25 JULY, 2009
By: Maria Popova
Solid sand, the art of curation, why doing nothing matters, and how to get 700 of the world’s smartest people singing.
The final day of TEDGlobal in images and soundbites — the closing of a truly phenomenal experience.
For full blow-by-blow coverage, skim our live Twitter feed from the event.
Danish architect Bjarke Ingels, who has the highest ration of architecture awards to age in the world, showcases some of his stride-stopping work.
Magnus Larsson proposes a visionary project to stop desertification -- using bacteria to solidify sand dunes into stone and build a 6000km-long desert-break stretching across Africa.
The Sahara desert expands by nearly one meter per day, literally driving people out of their homes. ~ Magnus Larsson
Dan Pink says extrinsic incentives, a.k.a. 'carrots and sticks,' dull creativity. The key to economic success is in intrinsic motivations -- autonomy, mastery and purpose.
Science confirms what we know in our hearts. ~ Dan Pink
Maestro Itay Talgam on the intricate role of the conductor in creating not only the process of performance, but also the conditions in which this process occurs.
Interpretation is the real story of the performance. ~ Itay Talgam
Daniel Birnbaum on the art of curating -- something we can really relate to here -- as an unseen force that shapes the art experience beyond the individual objects.
It’s the gallery itself, the institution, that becomes the frame. ~ Daniel Birnbaum
German friar Brother Paulus Terwitte contests we've become primitive hunters and gatherers, preoccupied with collecting information, instead of taking in less and deepening our life. He advocates the 'organized doing of nothing' -- meditation, prayer, contemplation -- as a way to find 'the inner voices of things.'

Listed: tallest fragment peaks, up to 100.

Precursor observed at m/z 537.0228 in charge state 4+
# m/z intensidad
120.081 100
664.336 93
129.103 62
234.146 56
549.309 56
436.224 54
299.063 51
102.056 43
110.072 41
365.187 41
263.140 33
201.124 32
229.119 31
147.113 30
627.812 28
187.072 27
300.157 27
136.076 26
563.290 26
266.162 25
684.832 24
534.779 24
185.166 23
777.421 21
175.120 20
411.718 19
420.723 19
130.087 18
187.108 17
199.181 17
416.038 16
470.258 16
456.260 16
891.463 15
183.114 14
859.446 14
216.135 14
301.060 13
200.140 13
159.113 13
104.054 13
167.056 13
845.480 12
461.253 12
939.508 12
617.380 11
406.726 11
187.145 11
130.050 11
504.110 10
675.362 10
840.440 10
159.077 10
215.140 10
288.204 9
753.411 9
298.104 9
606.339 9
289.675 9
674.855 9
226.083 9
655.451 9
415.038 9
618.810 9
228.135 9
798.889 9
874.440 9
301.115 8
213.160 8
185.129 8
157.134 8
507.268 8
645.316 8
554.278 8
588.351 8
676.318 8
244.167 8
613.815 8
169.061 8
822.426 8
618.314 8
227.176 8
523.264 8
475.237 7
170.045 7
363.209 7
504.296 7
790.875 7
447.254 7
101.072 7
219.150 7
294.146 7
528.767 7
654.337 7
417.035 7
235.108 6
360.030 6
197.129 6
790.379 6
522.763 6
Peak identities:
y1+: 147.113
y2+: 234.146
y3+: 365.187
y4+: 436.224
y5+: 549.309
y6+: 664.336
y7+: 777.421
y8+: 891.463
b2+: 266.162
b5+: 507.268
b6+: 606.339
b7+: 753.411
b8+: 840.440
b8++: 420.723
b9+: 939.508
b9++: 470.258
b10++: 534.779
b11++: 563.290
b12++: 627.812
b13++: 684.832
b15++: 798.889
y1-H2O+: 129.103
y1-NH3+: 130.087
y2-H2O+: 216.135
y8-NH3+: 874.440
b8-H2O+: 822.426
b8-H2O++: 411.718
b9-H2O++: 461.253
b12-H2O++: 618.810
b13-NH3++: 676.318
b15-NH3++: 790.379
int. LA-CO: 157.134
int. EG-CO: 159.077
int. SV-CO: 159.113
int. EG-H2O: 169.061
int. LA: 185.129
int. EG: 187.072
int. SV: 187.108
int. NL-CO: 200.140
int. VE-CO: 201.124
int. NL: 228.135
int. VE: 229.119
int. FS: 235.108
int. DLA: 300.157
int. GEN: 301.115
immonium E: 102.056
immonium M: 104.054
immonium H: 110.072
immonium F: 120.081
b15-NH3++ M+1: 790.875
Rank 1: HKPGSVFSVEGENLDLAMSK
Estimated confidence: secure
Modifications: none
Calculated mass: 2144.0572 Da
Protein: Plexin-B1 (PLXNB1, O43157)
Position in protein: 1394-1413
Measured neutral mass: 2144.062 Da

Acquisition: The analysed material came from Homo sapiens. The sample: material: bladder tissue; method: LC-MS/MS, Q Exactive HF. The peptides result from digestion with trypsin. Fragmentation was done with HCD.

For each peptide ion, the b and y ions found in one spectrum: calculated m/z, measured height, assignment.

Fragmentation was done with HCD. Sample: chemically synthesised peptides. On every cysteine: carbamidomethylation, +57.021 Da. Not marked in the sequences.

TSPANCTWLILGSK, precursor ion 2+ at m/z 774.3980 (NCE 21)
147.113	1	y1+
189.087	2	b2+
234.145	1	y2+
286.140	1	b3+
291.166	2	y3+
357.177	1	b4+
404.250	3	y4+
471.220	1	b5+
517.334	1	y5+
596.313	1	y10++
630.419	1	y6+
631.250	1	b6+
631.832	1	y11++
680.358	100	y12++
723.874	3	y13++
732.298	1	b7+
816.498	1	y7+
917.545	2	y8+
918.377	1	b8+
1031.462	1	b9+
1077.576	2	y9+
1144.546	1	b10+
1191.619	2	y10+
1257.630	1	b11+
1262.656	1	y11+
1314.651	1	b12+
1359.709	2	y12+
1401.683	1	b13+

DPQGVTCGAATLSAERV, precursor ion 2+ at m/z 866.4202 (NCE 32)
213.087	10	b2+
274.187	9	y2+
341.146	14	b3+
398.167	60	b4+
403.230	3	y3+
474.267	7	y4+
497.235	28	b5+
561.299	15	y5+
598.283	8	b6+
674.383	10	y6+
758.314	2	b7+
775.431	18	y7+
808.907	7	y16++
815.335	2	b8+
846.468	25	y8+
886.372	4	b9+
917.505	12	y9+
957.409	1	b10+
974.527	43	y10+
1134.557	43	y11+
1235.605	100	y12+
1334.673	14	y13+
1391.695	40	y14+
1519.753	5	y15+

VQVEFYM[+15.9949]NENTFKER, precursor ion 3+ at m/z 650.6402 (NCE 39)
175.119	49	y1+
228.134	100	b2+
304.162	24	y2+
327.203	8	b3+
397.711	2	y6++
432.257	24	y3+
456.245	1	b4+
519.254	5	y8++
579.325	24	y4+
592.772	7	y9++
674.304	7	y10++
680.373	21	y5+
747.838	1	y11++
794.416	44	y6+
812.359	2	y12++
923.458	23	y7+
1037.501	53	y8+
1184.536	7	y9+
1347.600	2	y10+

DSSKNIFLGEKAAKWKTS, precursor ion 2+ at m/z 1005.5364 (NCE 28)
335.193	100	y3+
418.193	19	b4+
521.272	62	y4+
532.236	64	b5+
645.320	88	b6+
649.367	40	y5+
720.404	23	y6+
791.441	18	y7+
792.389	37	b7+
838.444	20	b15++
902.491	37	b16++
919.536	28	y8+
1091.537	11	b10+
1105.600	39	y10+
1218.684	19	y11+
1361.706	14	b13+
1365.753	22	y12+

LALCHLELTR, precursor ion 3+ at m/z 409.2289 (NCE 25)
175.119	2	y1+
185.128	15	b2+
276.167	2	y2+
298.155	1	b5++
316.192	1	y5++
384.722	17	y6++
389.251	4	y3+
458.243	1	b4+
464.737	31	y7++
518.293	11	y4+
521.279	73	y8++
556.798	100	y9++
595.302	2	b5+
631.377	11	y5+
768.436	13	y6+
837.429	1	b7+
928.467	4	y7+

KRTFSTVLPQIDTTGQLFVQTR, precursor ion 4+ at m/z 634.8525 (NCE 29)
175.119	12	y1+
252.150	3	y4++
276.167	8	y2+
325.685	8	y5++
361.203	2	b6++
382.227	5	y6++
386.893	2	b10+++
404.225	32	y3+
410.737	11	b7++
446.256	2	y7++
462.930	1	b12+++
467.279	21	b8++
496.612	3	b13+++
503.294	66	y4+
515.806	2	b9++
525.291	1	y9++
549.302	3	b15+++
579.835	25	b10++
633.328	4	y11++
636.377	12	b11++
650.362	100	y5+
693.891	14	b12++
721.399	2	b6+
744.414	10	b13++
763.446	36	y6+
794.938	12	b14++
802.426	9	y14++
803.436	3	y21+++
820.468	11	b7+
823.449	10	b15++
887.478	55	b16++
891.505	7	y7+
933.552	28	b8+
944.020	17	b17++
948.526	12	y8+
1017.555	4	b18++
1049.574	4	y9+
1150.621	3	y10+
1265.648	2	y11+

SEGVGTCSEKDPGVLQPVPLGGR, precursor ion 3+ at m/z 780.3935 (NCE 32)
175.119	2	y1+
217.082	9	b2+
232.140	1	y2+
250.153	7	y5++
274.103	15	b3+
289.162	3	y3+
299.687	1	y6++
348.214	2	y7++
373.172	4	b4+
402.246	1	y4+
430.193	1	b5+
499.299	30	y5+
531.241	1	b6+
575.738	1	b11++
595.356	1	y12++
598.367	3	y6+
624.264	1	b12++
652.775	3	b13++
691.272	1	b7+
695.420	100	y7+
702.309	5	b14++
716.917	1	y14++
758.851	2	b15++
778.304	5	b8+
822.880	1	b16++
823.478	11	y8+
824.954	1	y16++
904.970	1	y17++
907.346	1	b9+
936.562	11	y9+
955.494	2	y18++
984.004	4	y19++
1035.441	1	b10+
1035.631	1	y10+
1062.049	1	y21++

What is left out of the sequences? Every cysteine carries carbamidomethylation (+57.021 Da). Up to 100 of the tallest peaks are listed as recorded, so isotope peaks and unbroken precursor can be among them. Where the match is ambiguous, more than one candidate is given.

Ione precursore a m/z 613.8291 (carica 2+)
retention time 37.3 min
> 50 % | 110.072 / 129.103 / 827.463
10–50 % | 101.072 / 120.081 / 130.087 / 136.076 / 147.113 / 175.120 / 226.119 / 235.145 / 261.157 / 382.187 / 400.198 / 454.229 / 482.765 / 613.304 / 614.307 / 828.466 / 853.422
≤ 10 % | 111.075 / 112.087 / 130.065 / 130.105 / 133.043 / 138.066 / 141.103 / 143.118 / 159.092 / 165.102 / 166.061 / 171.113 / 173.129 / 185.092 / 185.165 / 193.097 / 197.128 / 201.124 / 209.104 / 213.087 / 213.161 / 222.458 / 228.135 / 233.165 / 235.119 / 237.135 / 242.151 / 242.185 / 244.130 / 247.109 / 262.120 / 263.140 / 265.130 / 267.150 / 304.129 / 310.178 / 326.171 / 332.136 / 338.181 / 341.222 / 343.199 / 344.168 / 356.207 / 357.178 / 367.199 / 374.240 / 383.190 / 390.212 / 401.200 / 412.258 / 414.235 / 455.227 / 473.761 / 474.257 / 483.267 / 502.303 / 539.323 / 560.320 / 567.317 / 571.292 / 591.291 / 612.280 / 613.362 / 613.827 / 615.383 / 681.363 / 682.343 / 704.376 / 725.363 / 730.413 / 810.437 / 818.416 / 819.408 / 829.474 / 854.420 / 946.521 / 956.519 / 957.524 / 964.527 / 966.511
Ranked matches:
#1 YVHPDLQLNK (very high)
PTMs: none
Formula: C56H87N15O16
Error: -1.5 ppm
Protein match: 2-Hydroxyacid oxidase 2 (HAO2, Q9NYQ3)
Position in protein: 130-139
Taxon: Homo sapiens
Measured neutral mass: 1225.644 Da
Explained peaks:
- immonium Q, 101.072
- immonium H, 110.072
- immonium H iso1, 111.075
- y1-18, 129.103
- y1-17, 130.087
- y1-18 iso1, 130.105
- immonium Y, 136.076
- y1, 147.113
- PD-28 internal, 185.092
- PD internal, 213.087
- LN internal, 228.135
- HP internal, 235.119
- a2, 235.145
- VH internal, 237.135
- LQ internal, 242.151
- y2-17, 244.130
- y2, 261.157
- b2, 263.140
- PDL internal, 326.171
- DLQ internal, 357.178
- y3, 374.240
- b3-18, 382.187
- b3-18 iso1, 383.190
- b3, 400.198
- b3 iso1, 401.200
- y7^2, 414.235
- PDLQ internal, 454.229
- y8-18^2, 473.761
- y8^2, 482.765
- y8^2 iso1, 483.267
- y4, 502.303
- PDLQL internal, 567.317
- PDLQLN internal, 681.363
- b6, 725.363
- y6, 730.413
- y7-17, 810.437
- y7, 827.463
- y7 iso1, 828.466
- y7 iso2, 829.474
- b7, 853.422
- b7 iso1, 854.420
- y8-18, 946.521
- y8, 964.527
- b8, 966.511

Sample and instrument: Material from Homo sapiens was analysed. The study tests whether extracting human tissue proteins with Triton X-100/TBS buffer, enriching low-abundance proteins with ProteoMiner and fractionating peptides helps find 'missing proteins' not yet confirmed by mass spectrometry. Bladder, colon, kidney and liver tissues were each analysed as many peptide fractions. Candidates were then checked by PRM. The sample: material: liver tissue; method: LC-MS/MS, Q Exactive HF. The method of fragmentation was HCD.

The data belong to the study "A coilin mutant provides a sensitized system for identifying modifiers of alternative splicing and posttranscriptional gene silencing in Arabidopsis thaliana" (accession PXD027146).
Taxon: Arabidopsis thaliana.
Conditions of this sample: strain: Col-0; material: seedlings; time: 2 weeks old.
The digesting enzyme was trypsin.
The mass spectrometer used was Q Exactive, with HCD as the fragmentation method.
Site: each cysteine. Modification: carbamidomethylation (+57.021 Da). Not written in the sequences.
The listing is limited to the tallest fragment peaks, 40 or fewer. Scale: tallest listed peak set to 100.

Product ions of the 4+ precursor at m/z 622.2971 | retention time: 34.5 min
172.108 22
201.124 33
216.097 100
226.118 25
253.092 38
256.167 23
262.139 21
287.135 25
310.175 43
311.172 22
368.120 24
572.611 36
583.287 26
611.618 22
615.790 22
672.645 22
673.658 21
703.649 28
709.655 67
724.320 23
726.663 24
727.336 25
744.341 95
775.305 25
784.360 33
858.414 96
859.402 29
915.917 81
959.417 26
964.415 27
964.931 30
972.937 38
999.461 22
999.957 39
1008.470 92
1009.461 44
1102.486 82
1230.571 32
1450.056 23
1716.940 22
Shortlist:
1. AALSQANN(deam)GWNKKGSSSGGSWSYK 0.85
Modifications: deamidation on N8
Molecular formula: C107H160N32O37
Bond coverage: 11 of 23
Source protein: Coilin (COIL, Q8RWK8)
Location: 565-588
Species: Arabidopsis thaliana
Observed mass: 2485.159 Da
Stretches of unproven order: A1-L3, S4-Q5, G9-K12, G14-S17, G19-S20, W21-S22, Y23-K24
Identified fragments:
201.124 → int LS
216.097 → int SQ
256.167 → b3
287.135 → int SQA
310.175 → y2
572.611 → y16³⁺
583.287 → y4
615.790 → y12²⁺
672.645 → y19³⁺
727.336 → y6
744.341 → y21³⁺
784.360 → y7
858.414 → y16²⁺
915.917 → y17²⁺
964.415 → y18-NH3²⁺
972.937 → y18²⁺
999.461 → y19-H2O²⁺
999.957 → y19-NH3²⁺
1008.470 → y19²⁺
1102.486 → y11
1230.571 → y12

The most important question is, ‘Where are you in your thoughts?’ ~ Brother Paulus Terwitte
Chris Anderson forewarns about the dreaded TED crash following the end of the 4-day idea binge, when sleep deprivation kicks in and dopamine plummets. We can already feel it.
The wonderful Tom Reilly's (in)famous satire of the conference. Here, impersonating TED Europe's charmingly stern director, Bruno Giussani.
Parodying the Lifesaver filtration bottle, Tom mock(?)-relieves in a glass, runs it through the Lifesaver bottle, and hands it to Chris to drink. Upon chugging it, Chris proclaims: 'Trust.'
The phenomenal Imogen Heap takes the stage for one last surprise performance after the fantastic audience response to her scheduled act. She plays the hang, a mysterious gong-like instrument, and asks us to be her live looping device, dividing the audience into a 3-part chorus. The collective experience is utterly magnetic, and you can just see the music running through her entire body as she performs. Magic, personified.
On a personal note, the TED experience has been every bit as invigorating, inspiring and incredible as expected, and then some. Exhausting as it may have been, reporting is has been a modest effort to help extend TED’s fundamental mission — “ideas worth spreading.”
And before we return to our regular “programming” next week, a big “THANK YOU” for following and sharing in this utterly lifechanging experience.